A person dumping adult diapers at a Hawke’s Bay seaside recycling site could force the council to close it, leaving the community with a 45-minute drive to do their recycling.
Waimarama Domain recycling centre is one contamination away from losing its site after three consecutive containers went to landfill.
According to Hastings District Council, everything from dirty adult diapers to broken window panes has made its way into the recycling bins in recent months.
Hastings District councillor for the Kahuranaki Ward and Waimarama resident Sophie Siers said the green containers will be gone before summer if the contamination continues.
“Most residents and visitors are mindful of how to dispose of rubbish and recycling, but unfortunately we’re still struggling to get the message out that careful separating and cleaning of recycling products is paramount,” she said.
“The contamination level is getting higher and higher and they are going ‘if this happens again …’ This is our final strike.”
Hastings District Council group manager asset management Craig Thew said while removing recycling site is a “last resort”, it is a possibility.
“Over recent months we’ve seen anything from adult diapers to smashed glass jars still containing food products and sheet glass,” he said. “All of which result in any legitimate recyclable products at the facility being sent to landfill for disposal.
“Significant efforts are going into helping ensure the wider public is aware of the issues and know what good recycling looks like.”
Waimarama residents currently pay $80 per year for a weekly rubbish pick-up, with additional payments for orange bags.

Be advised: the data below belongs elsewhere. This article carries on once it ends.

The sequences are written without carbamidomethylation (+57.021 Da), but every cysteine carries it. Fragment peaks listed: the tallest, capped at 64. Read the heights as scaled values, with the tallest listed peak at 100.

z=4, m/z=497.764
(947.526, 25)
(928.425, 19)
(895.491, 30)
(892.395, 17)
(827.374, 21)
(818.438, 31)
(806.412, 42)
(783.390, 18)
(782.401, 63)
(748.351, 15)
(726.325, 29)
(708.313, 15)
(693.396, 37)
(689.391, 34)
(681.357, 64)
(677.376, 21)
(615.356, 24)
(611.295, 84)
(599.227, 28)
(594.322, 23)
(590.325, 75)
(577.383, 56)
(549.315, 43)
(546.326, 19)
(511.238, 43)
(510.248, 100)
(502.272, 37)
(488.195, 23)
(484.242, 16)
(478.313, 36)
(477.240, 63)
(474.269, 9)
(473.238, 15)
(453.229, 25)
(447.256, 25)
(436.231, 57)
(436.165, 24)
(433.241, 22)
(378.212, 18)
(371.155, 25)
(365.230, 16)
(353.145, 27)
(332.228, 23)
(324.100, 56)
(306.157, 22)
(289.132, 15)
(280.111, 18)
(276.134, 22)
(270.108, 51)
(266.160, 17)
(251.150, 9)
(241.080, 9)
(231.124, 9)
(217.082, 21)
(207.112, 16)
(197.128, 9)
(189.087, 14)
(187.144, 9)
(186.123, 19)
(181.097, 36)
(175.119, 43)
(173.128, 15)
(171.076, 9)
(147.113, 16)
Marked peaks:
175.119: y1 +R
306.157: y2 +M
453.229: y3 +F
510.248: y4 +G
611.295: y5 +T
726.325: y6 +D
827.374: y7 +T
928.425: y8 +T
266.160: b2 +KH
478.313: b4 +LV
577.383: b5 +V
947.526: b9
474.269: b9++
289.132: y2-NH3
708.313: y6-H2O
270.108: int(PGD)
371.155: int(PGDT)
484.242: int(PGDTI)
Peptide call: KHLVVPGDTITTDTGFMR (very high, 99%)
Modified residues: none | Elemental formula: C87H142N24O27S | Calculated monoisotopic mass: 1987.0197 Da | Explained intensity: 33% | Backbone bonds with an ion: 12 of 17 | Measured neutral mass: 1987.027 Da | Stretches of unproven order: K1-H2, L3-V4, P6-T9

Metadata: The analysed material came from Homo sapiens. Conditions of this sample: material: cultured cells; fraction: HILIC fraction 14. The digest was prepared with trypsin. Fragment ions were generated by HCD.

Siers said she feared residents would have to travel to the nearest recycling station to Waimarama – the Henderson Rd site in Flaxmere 45 minutes away – if the issue continues.
The councillor said if more residents understood the financial implications, they’d soon change their bad habits.
“We pay to have the bins collected and taken to the recycling site, which pay us for it. But when it’s rejected we have to then pay to have it taken to landfill and then again for the cost of disposal,” she said.
“It’s an opportunity to reduce waste and reduce costs to the ratepayer that we aren’t taking. People really need to understand that it’s a commercial transaction.”
“It could and should be cost-neutral,” she added.
Thew said a council-led waste team are available to take phone calls or happy to attend community meetings to discuss any issues.
Extensive lists of what can and cannot be recycled can be found on the Hastings District Council website.